# Logarithms of Taylor Expansions

I’ve already described how Herbie computes series expansions to produce polynomial approximations to floating-point programs. There, I described how expansions of exponentials and the trigonometric functions worked, but I didn’t have a way to expand logarithms and thus powers. I eventually solved the problem with a purpose-built symbolic differentiator, which worked well enough, but I kept feeling that the solution was inelegant. Then recently, Jon Schneider, a college buddy of mind, wrote in with a simple an elegant solution that was also somehow the only obvious thing to do—how had it slipped my mind? I’d like to describe both my ugly and Jon’s elegant solution here.

## Symbolic differentiation

Differentiating a mathematical function is a simple, mechanical process that’s easily programmed into a computer. Since a series expansion is defined^{1}^{1} Or maybe this is a theorem for you; regardless. Note that this is actually a simplified case; Herbie uses bounded Laurent series internally, not Taylor series. But the principle is the same. by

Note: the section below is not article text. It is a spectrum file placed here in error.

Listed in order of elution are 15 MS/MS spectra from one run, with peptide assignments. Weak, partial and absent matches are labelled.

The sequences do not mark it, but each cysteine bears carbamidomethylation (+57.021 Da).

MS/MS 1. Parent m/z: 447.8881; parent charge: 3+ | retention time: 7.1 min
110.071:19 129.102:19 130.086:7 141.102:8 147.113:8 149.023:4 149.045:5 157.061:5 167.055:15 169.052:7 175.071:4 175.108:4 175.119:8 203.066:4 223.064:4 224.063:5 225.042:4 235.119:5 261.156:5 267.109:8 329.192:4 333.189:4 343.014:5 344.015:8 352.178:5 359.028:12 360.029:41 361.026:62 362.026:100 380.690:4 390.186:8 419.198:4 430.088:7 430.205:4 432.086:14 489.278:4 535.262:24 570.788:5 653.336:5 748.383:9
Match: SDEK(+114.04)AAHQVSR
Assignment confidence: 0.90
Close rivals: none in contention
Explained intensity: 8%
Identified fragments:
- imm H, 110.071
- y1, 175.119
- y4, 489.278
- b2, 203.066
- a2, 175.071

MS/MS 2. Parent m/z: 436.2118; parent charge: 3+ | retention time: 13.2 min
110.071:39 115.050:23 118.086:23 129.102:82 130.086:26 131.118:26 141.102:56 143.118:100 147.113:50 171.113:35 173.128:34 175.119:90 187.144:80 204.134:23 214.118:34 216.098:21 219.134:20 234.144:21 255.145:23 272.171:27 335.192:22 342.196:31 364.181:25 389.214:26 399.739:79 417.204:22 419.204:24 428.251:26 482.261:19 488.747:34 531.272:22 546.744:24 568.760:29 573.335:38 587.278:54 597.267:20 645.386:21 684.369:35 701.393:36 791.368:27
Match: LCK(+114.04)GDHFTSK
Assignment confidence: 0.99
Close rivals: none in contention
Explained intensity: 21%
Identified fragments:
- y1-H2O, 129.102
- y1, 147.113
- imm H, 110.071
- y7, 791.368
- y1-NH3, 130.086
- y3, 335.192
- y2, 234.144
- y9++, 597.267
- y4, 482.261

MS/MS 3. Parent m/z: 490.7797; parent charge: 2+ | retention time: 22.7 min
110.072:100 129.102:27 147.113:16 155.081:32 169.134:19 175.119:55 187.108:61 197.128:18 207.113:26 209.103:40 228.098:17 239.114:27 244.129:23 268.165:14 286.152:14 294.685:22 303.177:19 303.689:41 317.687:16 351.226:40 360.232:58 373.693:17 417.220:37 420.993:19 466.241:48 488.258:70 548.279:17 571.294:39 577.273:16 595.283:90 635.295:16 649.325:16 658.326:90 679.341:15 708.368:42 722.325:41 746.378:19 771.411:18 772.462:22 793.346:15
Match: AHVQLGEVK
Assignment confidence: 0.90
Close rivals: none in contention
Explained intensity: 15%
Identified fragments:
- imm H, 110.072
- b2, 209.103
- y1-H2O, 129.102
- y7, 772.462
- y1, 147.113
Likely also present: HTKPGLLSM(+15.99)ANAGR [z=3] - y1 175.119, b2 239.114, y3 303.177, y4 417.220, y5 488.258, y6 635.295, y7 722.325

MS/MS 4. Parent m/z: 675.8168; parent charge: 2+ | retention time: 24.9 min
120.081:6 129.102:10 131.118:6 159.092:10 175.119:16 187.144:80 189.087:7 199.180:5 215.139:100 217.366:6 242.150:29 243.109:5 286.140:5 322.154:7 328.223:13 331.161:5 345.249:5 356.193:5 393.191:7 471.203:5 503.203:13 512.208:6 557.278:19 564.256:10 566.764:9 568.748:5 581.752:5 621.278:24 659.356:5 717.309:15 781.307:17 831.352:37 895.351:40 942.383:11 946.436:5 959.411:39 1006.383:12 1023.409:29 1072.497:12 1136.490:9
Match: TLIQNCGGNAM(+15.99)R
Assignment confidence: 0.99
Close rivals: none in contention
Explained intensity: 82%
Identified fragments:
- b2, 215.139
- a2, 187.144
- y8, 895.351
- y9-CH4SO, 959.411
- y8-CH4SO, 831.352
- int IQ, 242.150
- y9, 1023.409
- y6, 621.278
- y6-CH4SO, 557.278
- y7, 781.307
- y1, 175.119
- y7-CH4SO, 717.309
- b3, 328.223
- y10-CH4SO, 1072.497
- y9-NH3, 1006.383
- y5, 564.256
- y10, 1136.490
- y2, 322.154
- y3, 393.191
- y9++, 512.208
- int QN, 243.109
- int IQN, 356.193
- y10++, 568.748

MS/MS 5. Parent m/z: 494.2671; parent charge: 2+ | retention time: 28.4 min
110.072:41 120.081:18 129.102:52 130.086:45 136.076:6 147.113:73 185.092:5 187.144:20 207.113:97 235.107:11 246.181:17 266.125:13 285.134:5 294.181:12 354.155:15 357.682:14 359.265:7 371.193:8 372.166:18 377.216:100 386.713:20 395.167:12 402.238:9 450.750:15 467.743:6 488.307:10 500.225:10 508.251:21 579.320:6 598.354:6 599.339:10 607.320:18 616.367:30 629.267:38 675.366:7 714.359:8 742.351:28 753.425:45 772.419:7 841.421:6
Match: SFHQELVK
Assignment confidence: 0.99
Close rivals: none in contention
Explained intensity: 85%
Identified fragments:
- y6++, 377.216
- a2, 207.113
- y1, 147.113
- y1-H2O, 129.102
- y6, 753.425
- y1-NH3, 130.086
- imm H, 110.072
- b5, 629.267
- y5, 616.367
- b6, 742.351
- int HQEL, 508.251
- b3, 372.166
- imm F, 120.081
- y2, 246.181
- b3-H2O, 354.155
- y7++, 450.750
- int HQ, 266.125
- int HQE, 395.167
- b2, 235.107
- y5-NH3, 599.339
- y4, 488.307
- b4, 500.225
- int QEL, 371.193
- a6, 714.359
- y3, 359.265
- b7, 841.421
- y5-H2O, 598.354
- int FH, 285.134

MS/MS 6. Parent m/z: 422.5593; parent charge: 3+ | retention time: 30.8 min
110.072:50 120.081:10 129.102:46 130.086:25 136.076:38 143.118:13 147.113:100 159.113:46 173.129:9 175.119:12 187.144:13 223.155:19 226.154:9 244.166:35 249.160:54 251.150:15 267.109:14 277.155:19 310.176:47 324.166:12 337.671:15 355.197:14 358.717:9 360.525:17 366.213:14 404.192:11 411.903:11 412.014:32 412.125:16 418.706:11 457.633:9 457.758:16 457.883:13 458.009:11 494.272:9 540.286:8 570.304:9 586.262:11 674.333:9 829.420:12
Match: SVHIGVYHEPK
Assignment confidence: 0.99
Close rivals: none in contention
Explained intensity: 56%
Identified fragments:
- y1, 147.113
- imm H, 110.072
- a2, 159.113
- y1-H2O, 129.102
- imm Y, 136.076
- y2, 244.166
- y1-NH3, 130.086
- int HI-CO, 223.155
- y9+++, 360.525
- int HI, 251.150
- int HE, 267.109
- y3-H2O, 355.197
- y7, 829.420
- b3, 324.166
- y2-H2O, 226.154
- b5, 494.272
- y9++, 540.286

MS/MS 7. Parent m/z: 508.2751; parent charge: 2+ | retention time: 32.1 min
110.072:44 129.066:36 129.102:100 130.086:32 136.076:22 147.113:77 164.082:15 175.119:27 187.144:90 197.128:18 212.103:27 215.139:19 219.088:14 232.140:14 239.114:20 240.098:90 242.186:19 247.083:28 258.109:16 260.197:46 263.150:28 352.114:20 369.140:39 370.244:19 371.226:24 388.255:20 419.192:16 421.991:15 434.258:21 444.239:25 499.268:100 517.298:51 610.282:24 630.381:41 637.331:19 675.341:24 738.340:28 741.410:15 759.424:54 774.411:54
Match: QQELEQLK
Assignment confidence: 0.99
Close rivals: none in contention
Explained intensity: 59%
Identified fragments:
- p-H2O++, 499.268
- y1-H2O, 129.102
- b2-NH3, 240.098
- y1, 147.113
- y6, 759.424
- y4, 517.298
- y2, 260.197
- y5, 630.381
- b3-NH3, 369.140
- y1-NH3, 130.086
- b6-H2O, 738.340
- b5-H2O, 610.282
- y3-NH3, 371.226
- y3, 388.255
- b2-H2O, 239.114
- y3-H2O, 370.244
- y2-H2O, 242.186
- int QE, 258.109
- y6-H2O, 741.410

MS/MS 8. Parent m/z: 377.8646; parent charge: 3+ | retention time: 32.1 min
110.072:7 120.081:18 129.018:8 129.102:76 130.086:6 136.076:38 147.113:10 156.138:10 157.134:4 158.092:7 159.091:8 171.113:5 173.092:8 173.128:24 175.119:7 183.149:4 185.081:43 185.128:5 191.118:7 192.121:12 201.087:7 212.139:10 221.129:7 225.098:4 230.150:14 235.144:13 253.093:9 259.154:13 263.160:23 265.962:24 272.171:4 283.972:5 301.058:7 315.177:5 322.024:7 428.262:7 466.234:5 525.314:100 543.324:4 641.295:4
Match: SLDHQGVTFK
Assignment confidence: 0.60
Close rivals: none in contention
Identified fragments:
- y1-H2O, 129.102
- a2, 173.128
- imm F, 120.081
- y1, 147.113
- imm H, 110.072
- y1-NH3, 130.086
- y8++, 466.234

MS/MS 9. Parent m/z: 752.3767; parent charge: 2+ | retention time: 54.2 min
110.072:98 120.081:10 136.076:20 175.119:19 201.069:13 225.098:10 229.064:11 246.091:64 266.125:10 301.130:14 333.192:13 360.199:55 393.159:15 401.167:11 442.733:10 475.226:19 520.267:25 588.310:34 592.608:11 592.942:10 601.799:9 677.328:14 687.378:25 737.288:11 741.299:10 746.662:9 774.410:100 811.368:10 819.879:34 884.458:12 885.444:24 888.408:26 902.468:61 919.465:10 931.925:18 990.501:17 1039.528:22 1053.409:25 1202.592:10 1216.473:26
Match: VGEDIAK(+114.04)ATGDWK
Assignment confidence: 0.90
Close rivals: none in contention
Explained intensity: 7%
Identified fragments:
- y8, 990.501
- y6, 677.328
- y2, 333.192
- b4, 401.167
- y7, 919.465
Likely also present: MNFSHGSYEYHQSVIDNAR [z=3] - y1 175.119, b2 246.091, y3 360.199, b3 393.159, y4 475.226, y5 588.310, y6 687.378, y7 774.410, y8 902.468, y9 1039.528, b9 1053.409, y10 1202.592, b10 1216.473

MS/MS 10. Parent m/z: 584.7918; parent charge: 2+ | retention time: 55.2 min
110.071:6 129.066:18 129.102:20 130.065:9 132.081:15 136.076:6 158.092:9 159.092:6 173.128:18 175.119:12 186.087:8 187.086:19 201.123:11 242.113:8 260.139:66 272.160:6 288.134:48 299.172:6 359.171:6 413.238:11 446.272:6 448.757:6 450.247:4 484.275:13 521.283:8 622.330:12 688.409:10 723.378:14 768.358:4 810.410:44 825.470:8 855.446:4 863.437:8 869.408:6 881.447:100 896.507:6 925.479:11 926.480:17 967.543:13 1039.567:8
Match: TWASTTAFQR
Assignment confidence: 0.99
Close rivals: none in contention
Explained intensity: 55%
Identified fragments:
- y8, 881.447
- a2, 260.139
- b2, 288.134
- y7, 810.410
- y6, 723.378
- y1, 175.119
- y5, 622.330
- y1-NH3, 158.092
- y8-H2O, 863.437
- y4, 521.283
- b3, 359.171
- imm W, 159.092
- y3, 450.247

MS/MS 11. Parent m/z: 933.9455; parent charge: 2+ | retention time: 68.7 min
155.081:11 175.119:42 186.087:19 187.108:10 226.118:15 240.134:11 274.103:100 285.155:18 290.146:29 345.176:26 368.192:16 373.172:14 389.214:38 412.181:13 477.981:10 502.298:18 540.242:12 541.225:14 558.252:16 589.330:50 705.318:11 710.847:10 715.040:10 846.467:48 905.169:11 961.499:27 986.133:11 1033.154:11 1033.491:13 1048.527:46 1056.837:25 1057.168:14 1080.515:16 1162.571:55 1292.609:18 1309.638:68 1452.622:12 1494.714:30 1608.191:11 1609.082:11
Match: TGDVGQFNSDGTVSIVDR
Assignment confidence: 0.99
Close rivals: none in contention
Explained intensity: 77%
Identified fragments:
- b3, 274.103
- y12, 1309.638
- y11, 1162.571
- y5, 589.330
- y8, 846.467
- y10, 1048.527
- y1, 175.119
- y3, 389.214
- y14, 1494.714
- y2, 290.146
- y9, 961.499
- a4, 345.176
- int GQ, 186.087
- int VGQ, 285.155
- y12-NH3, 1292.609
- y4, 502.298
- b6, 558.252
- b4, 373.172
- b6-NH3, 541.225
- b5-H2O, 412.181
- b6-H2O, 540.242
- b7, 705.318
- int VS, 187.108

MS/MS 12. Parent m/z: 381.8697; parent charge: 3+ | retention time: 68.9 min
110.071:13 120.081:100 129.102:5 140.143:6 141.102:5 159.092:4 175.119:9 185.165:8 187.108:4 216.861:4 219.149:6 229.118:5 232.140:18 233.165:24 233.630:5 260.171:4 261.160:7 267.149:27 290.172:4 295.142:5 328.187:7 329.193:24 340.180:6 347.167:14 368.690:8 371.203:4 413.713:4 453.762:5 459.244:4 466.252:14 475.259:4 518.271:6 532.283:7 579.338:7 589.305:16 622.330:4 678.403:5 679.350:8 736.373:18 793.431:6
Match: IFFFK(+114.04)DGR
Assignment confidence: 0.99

\[ f(x) = f(0) + f'(0) x + f''(0) x / 2! + \cdots \]
it is sufficient to compute derivatives in order to do so. But as I described in the previous article, Herbie doesn’t compute Taylor series by symbolic differentiation. Instead, it computes Taylor series bottom-up: it first computes the Taylor series of leaf nodes, and then for each function application \(f(g(x))\) computes the series expansion from the series for \(g(x)\).

So if I’m looking to support logarithms in Herbie, I need a way to compute the $n$-th derivative of \(\log(f(x))\) at 0, in terms of \(f(0)\), \(f'(0)\), \(f''(0)\), and so on. To do this I can compute the derivative of \(\log(f(x))\) symbolically as many times as necessary. For example, by the chain rule, \(D[\log(f(x))](0) = f'(0) / f(0)\), and you can differentiate \(f'(x) / f(x)\) again to get the second derivative, and so on.